Brown v. Eck

Filing 41

ORDER signed by Judge J.P. Stadtmueller on 3/9/2018: GRANTING 26 Defendant's Motion for Summary Judgment; DENYING 22 Plaintiff's Motion for Summary Judgment; and DISMISSING CASE with prejudice. (cc: all counsel, via mail to Devin L. Brown at Oshkosh Correctional Institution) (jm)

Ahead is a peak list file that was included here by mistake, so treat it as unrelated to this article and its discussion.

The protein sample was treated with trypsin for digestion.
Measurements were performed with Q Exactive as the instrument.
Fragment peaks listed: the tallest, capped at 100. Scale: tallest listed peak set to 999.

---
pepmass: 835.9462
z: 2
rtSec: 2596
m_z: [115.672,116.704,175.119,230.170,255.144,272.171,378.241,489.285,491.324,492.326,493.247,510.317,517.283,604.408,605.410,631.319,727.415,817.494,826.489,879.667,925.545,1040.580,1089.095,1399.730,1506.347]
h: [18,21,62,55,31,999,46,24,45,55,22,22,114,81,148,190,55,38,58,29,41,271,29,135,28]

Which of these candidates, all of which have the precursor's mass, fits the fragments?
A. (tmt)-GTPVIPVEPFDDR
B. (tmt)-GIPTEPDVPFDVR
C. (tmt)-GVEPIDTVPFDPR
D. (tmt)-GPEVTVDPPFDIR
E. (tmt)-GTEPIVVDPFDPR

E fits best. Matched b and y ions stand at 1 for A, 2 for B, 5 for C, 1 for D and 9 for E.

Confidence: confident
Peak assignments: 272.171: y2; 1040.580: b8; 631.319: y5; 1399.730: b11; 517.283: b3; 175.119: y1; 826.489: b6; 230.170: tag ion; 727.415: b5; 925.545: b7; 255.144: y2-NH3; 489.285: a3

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UNITED STATES DISTRICT COURT EASTERN DISTRICT OF WISCONSIN DEVIN L. BROWN, Plaintiff, v. JAMES ECK, Case No. 16-CV-979-JPS ORDER Defendant. Plaintiff Devin L. Brown (“Brown”), a prisoner, brings this action pursuant to 42 U.S.C. § 1983 against Defendant James Eck (“Eck”), a correctional officer at Green Bay Correctional Institution (“GBCI”). Brown alleges that Eck was deliberately indifferent to his serious medical needs, in violation of his rights under the Eighth Amendment. Before the Court are the parties’ cross-motions for summary judgment. (Docket #22, #26). For the reasons stated below, Eck’s motion will be granted, Brown’s motion will be denied, and the case will be dismissed. 1. STANDARD OF REVIEW Federal Rule of Civil Procedure 56 provides that the court “shall grant summary judgment if the movant shows that there is no genuine dispute as to any material fact and the movant is entitled to judgment as a matter of law.” Fed. R. Civ. P. 56(a); see Boss v. Castro, 816 F.3d 910, 916 (7th Cir. 2016). A fact is “material” if it “might affect the outcome of the suit” under the applicable substantive law. Anderson v. Liberty Lobby, Inc., 477 U.S. 242, 248 (1986). A dispute of fact is “genuine” if “the evidence is such that a reasonable jury could return a verdict for the nonmoving party.” Id. The court construes all facts and reasonable inferences in the light most favorable to the non-movant. Bridge v. New Holland Logansport, Inc., 815 F.3d 356, 360 (7th Cir. 2016). The court must not weigh the evidence presented or determine credibility of witnesses; the Seventh Circuit instructs that “we leave those tasks to factfinders.” Berry v. Chicago Transit Auth., 618 F.3d 688, 691 (7th Cir. 2010). The party opposing summary judgment “need not match the movant witness for witness, nor persuade the court that [his] case is convincing, [he] need only come forward with appropriate evidence demonstrating that there is a pending dispute of material fact.” Waldridge v. Am. Hoechst Corp., 24 F.3d 918, 921 (7th Cir. 1994). 2. RELEVANT FACTS1 This case concerns an interaction between Brown and Eck in the early morning hours of September 13, 2015, while Brown was incarcerated in Dorm A at GBCI. Eck was assigned to Dorm A for the third shift, from 10:00 p.m. on Saturday, September 12 until 6:00 a.m. on Sunday, September 13. Medical staff were not present at the prison from midnight until around 5:30 a.m. that Sunday, although they were always available by phone. Eck and another officer were supervising 111 inmates on Dorm A during this shift. Dorm A is a dormitory style wing, with rows of beds occupying the center of a large open room. The inmates are not contained in individual cells. Upon entering Dorm A, there is an officer in the control center who opens and closes the doors. This officer is located on the same level as the bunks. There is also a sergeant and a second officer who sit at an elevated desk above the bunk area with a view of the bunks as well as At times, Brown attempted to dispute certain of Eck’s factual assertions without providing any contrary evidence at all—not even his own sworn testimony. See, e.g., (Docket #40 ¶¶ 10–12, 21, 23, 26–27, 35–36). Evidence-free assertions are not enough to raise a valid dispute, and so the Court treated those facts as undisputed. See Fed. R. Civ. P. 56(c)(1); Civ. L. R. 56(b)(2)(B)(i). 1 Page 2 of 10 the shower and dayroom. If an inmate wishes to communicate with staff, he can get out of his bunk and walk to the officer in the control center, or to the sergeant’s station. During third shift on September 12, Eck was at times the officer sitting with the sergeant at the elevated desk and at other times actively patrolling the inmates’ sleeping area. Around 2:00 a.m. on Sunday morning, Eck was seated at the sergeant’s desk with another officer, Sergeant Spoerl.2 Brown approached Eck and told him he was not feeling well. The parties dispute exactly what Brown said, but Brown claims that he reported having “throbbing” chest and back pain and difficulty breathing. (Docket #27 ¶ 1). Eck denies that Brown said this. In any event, Eck did not observe Brown sweating, having difficulty breathing, or showing any other behaviors that would indicate he was in pain, despite the fact that Brown was approximately five to six feet in front of Eck. Eck did not inquire further about Brown’s condition. Instead, he told Brown that the nursing staff had left the institution as of midnight. Brown alleges that Eck then told Brown he would “have to wait.” Id. ¶ 2. Brown then walked back to his bunk, and Eck observed that he did so without apparent difficulty. Brown did not approach the sergeant’s desk or the control officer’s desk for the rest of the shift to report that he was not feeling Brown vehemently denies that Spoerl was there, see (Docket #35 at 5), but he cites no evidence supporting his view. Moreover, although Brown appears intent upon vindicating his precise recollection of the events of September 12–13, it simply does not matter whether Spoerl was seated next to Eck for purposes of Brown’s claim. Additionally, Brown’s gripes about Eck’s discovery responses, littered throughout his submissions on summary judgment, are wholly inapposite to the issues before the Court. If Brown had a reason to believe that Eck was refusing to answer proper discovery requests, a motion to compel was the procedural vehicle in which to raise such concerns. 2 Page 3 of 10 well or otherwise indicate that he wanted medical attention. Eck conducted two sets of rounds during that shift after Brown had approached him. During those rounds, Brown did not repeat to Eck that he was not feeling well or indicate in any way that he wanted medical attention. Eck was also able to observe the entire sleeping area both from his position at the sergeant’s desk and while he was patrolling the sleeping area, and Brown did not catch Eck’s attention from Brown’s bed that night in a manner suggesting that Brown was in distress (e.g., thrashing, sitting up or standing, calling out, etc.). None of the other officers on the third shift observed Brown having any health issue that night, either. See (Docket #40 ¶ 17). Nevertheless, Brown claims that he suffered “unbearable pain” until the morning shift change. (Docket #25 ¶ 4). He asserts that he “chose not to be disruptive after following the proper steps to seek medical attention.” (Docket #35 at 3). Eck’s shift ended at 6:00 a.m. Around the time of the shift change, Brown spoke with the next shift’s sergeant assigned to Dorm A. That sergeant called the Health Services Unit (“HSU”) of the prison, which by that time was staffed, and relayed Brown’s report that he was having problems breathing. Brown alleges this occurred at around 5:30 a.m., while documents suggest it occurred at around 8:15 a.m. Brown also filled out an HSU request for care and delivered it to the nurse who was making her regular rounds at 6:45 a.m. The nurse did not deem it necessary to give Brown immediate medical attention. Instead, Brown was added to the sick call list and was seen the next morning on Monday, September 14. At that appointment, Brown reported pain in his back and his right side. He claimed that he did not suffer an acute injury and had been trying Page 4 of 10 to stretch the affected area. He reported that it hurt to lay down. The nurse examined Brown and concluded that he displayed no acute distress, had an even and steady gait, had no visual or palpable abnormalities on his back, side, or chest, and had no redness or swelling. The nurse also assessed that Brown had no apparent abnormalities relating to his psychological condition, respiratory system, cardiovascular system, or musculoskeletal system. The nurse diagnosed “alteration in comfort,” meaning pain, provided ibuprofen and a muscle rub, and told Brown to rest. The nurse deemed a referral to an advanced care provider unnecessary. Although a follow-up appointment with nursing staff was apparently scheduled for one week later, Brown was not seen again, and did not request to be seen again, regarding this ailment. 3. ANALYSIS The dispute in this case is simple: was Eck required to immediately contact the on-call nurse upon Brown’s complaint of pain and difficulty breathing? Brown says yes, arguing that prison policy and concern for inmates’ well-being demanded it. Eck disagrees, contending that Brown may not demand health care exactly when and how he desires. Because Brown did not appear to be in any immediate distress, Eck believes that he rightfully told Brown to wait. To prove that Eck was deliberately indifferent to his serious medical needs, in violation of the Eighth Amendment, Brown must show: (1) an objectively serious medical condition; (2) that Eck knew of the condition and was deliberately indifferent in treating it; and (3) this indifference caused Brown some injury. Gayton v. McCoy, 593 F.3d 610, 620 (7th Cir. 2010). The deliberate indifference inquiry has two components. “The official must have subjective knowledge of the risk to the inmate’s health, Page 5 of 10 and the official also must disregard that risk.” Id. Even if an official is aware of the risk to the inmate’s health, “he is free from liability if he ‘responded reasonably to the risk, even if the harm ultimately was not averted.’” Id. (quoting Farmer v. Brennan, 511 U.S. 825, 843 (1994)). Moreover, it must be remembered that deliberate indifference is greater than ordinary or even gross negligence. McGill v. Duckworth, 944 F.2d 344, 348 (7th Cir. 1991); Hughes v. Joliet Corr. Ctr., 931 F.2d 425, 428 (7th Cir. 1991). Similarly, the operative question is not whether the plaintiff believes some other course of treatment would have been better. Snipes v. DeTella, 95 F.3d 586, 591 (7th Cir. 1996); Reynolds v. Barnes, 84 F. App’x 672, 674 (7th Cir. 2003) (“[T]he Constitution does not mandate that a prisoner receive exactly the medical treatment he desires.”). Brown’s evidence fails to satisfy the first two elements of his claim. First, he has not proffered sufficient evidence demonstrating that he had an objectively serious medical need. An objectively serious medical need is “one that has been diagnosed by a physician as mandating treatment or one that is so obvious that even a lay person would easily recognize the necessity for a doctor’s attention.” Gutierrez v. Peters, 111 F.3d 1364, 1373 (7th Cir. 1997). It need not be “life-threatening,” id., but to rise to the level of constitutional seriousness, the condition should constitute “a denial of the minimal civilized measure of life’s necessities,” Farmer, 511 U.S. at 834. Thus, a medical need may be deemed serious if it is life-threatening, carries risks of permanent serious impairment if left untreated, results in needless pain and suffering when treatment is withheld, Gutierrez, 111 F.3d at 1367– 73, “significantly affects an individual’s daily activities,” Chance v. Armstrong, 143 F.3d 698, 702 (2d Cir. 1998), or otherwise subjects the prisoner to a substantial risk of serious harm, Farmer, 511 U.S. at 834. Page 6 of 10 Brown proffers no evidence that he had a pre-existing diagnosis relevant to his claims of distress on the morning of September 13, such as asthma or heart problems. Nor would Eck be expected to recognize a need for treatment from Brown’s conduct that night, since Brown made only one request for care and then spent several hours in Dorm A without so much as a whimper. There is also no evidence regarding Brown’s alleged distress over the course of Sunday the 13th, suggesting that his condition was not serious. When Brown was eventually seen by HSU personnel on the morning of Monday the 14th, the nurse found nothing wrong with him at all. There is no more than a scintilla of evidence in this case that Brown had a medical need. Brown suggests that the pain he experienced that night was enough to constitute a serious medical need. As mentioned above, a delay in care that causes needless pain can, in certain cases, be enough to implicate the Eighth Amendment. But because Section 1983 is only concerned with injuries of constitutional dimension, “the illness or injury for which assistance is sought [must be] sufficiently serious or painful to make the refusal of assistance uncivilized.” Cooper v. Casey, 97 F.3d 914, 916 (7th Cir. 1996). Even under Brown’s version of events, there was no way for Eck to draw the inference that Brown’s pain was so serious that he needed immediate care. Indeed, other than Brown’s lone request to be seen by medical personnel around 2:00 a.m., everything about the circumstances that night pointed to the opposite conclusion. Brown did not cry out, come back to reiterate his request, or display any distress whatsoever while under Eck’s watch.3 Cf. Smith v. Knox Cnty. Jail, 666 F.3d 1037, 1039-40 (7th Cir. A major portion of Brown’s theory of this case rests on the notion that “[t]he defendant can’t determine the severity of my pain.” (Docket #40 ¶ 37). 3 Page 7 of 10 2012) (the plaintiff had alleged a sufficiently serious condition by stating that he was attacked by another inmate, resulting in eye damage, bleeding, vomiting, dizziness, and severe pain); Lewis v. McLean, 864 F.3d 556, 558-60, 563 (7th Cir. 2017) (same, for back spasms causing the plaintiff to scream in pain, and which were ultimately treated with morphine). Second, even if Brown had a serious medical need, Eck did not act with deliberate indifference to that need by telling Brown to wait. When an inmate alleges a delay (rather than complete denial) of medical assistance, he generally must have medical evidence showing the delay itself was harmful. Jackson v. Pollion, 733 F.3d 786, 790 (7th Cir. 2013); Langston v. Peters, 100 F.3d 1235, 1240 (7th Cir. 1996) (inmate must offer “verifying medical evidence” to show delay was objectively serious). However, when an inmate alleges he was subjected to prolonged, unnecessary pain, rather than claiming that the delay worsened an injury or medical condition, the inquiry shifts to the subjective element of the claim: “‘A delay in treatment may show deliberate indifference if it exacerbated the inmate’s injury or unnecessarily prolonged his pain,’ and ‘even brief, unexplained delays in treatment may constitute deliberate indifference.’” Lewis, 864 F.3d at 563. Thus, the defendant’s reason for the delay, as well as the seriousness of the medical need, become the relevant questions. “‘[T]he length of delay that is tolerable depends on the seriousness of the condition and the ease of providing treatment.’ Even a few days’ delay in addressing a severely Technically, this is true; Brown could have suffered severe pain during the entire night of September 12–13. But every objective indication available to those charged with his care suggested that he was not in severe pain. Brown cannot go to trial simply because it is not possible to disprove his subjective assertions of pain. Page 8 of 10 painful but readily treatable condition suffices to state a claim of deliberate indifference.” Smith, 666 F.3d at 1040 (citation omitted). Based on Eck’s experience and training, and in light of the facts detailed above, Brown did not present himself as having an emergency situation. Thus, Eck lacked subjective knowledge of a serious risk to Brown’s health sufficient to support a finding of deliberate indifference. See Langston, 100 F.3d at 1238 (“The Court in Farmer also emphasized that negligence is insufficient to impose liability: ‘[A]n official’s failure to alleviate a significant risk that he should have perceived but did not, while no cause for commendation, cannot under our cases be condemned as the infliction of punishment.’”). Further, Eck followed his normal practice of informing Brown to wait for medical staff to return to the prison in a few hours to be seen for his complaints. Eck discharged his limited duty with respect to medical care by speaking with Eck about his complaints rather than ignoring him. Finally, because Brown was not in a medical emergency, Eck was not remiss in instructing Brown to wait for medical staff. Eck had no reason to believe that Brown’s treatment by HSU personnel would be inadequate. Greeno v. Daley, 414 F.3d 645, 656 (7th Cir. 2005) (non-medical correctional staff may rely on expert care afforded by medical professionals so long as the correctional staff does not entirely ignore the prisoner). Consequently, no reasonable jury could conclude that Eck was deliberately indifferent to Brown’s medical needs. Brown contends that Eck violated prison policy by failing to call the nurse immediately upon hearing that he had difficulty breathing, failing to document Brown’s request for care, failing to inquire further about Brown’s condition, and failing to report Brown’s complaint to his supervisor. (Docket #23 at 1–4); (Docket #25-1 at 3); (Docket #35 at 3–4, 6–7). Not only Page 9 of 10 do the prison policies at issue not appear to dictate such actions, deliberate indifference does not arise from a violation of prison policy standing alone. Lewis v. Richards, 107 F.3d 549, 553 n.5 (7th Cir. 1997); Langston, 100 F.3d at 1238. Brown must do more than line up Eck’s conduct against the prison handbook. He must offer proof which meets the demanding deliberate indifference standard. See Gayton, 593 F.3d at 622-23 (nurse not deliberately indifferent by failing to follow protocol when she responded reasonably to the inmate’s complaints). Brown has not done so here. 4. CONCLUSION Viewing the record evidence in the light most favorable to Brown, the Court is constrained to grant summary judgment to Eck. Eck’s motion must therefore be granted, Brown’s motion must be denied, and this case will be dismissed with prejudice. Accordingly, IT IS ORDERED that Defendant’s motion for summary judgment (Docket #26) be and the same is hereby GRANTED; IT IS FURTHER ORDERED that Plaintiff’s motion for summary judgment (Docket #22) be and the same is hereby DENIED; and IT IS FURTHER ORDERED that this action be and the same is hereby DISMISSED with prejudice. The Clerk of the Court is directed to enter judgment accordingly. Dated at Milwaukee, Wisconsin, this 9th day of March, 2018. BY THE COURT: ____________________________________ J. P. Stadtmueller U.S. District Court Page 10 of 10